WaitingForNextYear: If the Cavs play their cards right, they could have a lot of cash to throw at free agents in 2010. WFNY surveys the free agency landscape.
Cavalier Attitude: Part II of WFNY and Cavalier Attitude’s free agency roundup
Janis Carr of The Orange County Register: “Kupchak didn’t rely on second-hand reports. He traveled to Atlanta earlier this week to check on the fourth-year player from New Jersey and said he liked what he saw. “I could see improvement in his body, his conditioning and mobility,” Kupchak said. “I didn’t see any signs of effects from the surgery.” Kupchak said he expects Bynum to report to training camp at full strength, considering camp doesn’t start for another month. “He told me that he is ready to comeback (to L.A.) to start playing full-court drills,” he said. “He sounded eager to play.””
Trevor Smith of Hoops Addict: “The Los Angeles Lakers are hoping to repeat their surprising run to the NBA Finals this season. Incredibly, their fate lies not in the shooting hand of Kobe Bryant, the legs of Pau Gasol, or even the shoulder Lamar Odom. Instead, the Lakers’ destiny rests on the knee of Andrew Bynum. Last season, Bynum surprised many with how far his game had developed. The young post player from Plainsboro, New Jersey showed significant improvement in his offensive arsenal, defensive timing, and maturity. From his scene-stealing 28 point performance against the Suns last Christmas to his 17 rebound game against Milwaukee a few weeks later, Bynum showed all the signs of a future star.”
Bull Riding: “Redemption complete. For the Kobe haters, as you found yourself cheering in that fourth quarter, did you ask yourself Why haven’t I been appreciating this? That 6 minutes that you found yourself sitting on the edge of your seat hoping that 3-4 years of preparations were for nothing, when you felt pressure so tight, you felt you had to go to the washroom, Kobe stepped up and did what he has been doing for 12 years. Never on that stage mind you, but in front of our eyes for the longest. Still the question will remain in my head, How can the greatest player in today’s game be more loved in China, when he has given us so much more?”
The Wages of Wins: “Here is how these projections were summarized last fall: … had each Chicago player maintained what they did last year, the Bulls would be on pace to win 57 games. …What happens if all we only utilize shooting efficiency from 2006-07, but keep everything else as it is in 2007-08? Now we see the Bulls would be on pace to win 55 games. Yes, virtually the entire problem this team has is tied to shooting efficiency. If this problem were solved, this team would start winning again. So after one month, the Bulls problem was identified. The ball was simply not going in the basket that often. Consequently this team was losing. As GI Joe would say “knowing is half the battle.” Unfortunately when we look at the final numbers for the Bulls, it doesn’t appear the team made much progress on the other half of this battle.”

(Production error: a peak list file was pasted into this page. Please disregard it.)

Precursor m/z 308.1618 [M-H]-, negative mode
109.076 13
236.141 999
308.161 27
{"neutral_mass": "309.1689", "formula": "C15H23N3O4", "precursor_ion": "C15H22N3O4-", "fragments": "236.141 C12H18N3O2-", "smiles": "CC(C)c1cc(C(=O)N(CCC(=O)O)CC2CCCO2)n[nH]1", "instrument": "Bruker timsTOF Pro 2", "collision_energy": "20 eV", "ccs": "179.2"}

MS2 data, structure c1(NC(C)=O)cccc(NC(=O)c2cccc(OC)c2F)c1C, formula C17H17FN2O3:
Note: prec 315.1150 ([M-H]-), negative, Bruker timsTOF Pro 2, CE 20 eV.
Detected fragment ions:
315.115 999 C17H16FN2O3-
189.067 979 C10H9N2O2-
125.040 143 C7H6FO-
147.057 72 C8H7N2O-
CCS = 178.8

Tim Kawakami of The Contra Costa Times: “That means he can also brush off talk that he is only coaching to break Lenny Wilkens’ all-time victories mark–Don is 52 short of Wilkens’ mark right now. If Don had a decent team that got to 49 or so victories this year, he could be accused of hanging on another year just to break Wilkens. If he gets 32 or so this year, it’s just Don molding a young team and if he happens to pass Lenny, well, let it happen. I think it was 50/50 or better than Nelson would be this team’s coach next season BEFORE the ELlis injury. Now, if his health stays good, I think it’s a 75% shot that Nelson is coaching next year.”
Ronald Tillery of The Memphis Commercial Appeal: “Haddadi will become the first Iranian to play in the NBA after spending the 2007-08 season playing for Saba Battery in the Iranian Super League. He was cleared to play for the NBA after U.S. government officials granted the league an Office of Foreign Assets Control license to employ Haddadi. NBA commissioner David Stern invited the Iranian national team to compete in the summer league at Utah. Iran’s appearance allowed the team a pre-Olympics tune-up. Haddadi was the only player to average a double-double (16.6 points, 11.2 rebounds, 2.6 blocks) in the Beijing Olympics. He competed in five games for the Iranian national team, which did not advance to the medal round. His best performance came Aug. 16 against bronze-medal-winner Argentina when he had a team-high 21 points and game-high 16 rebounds.”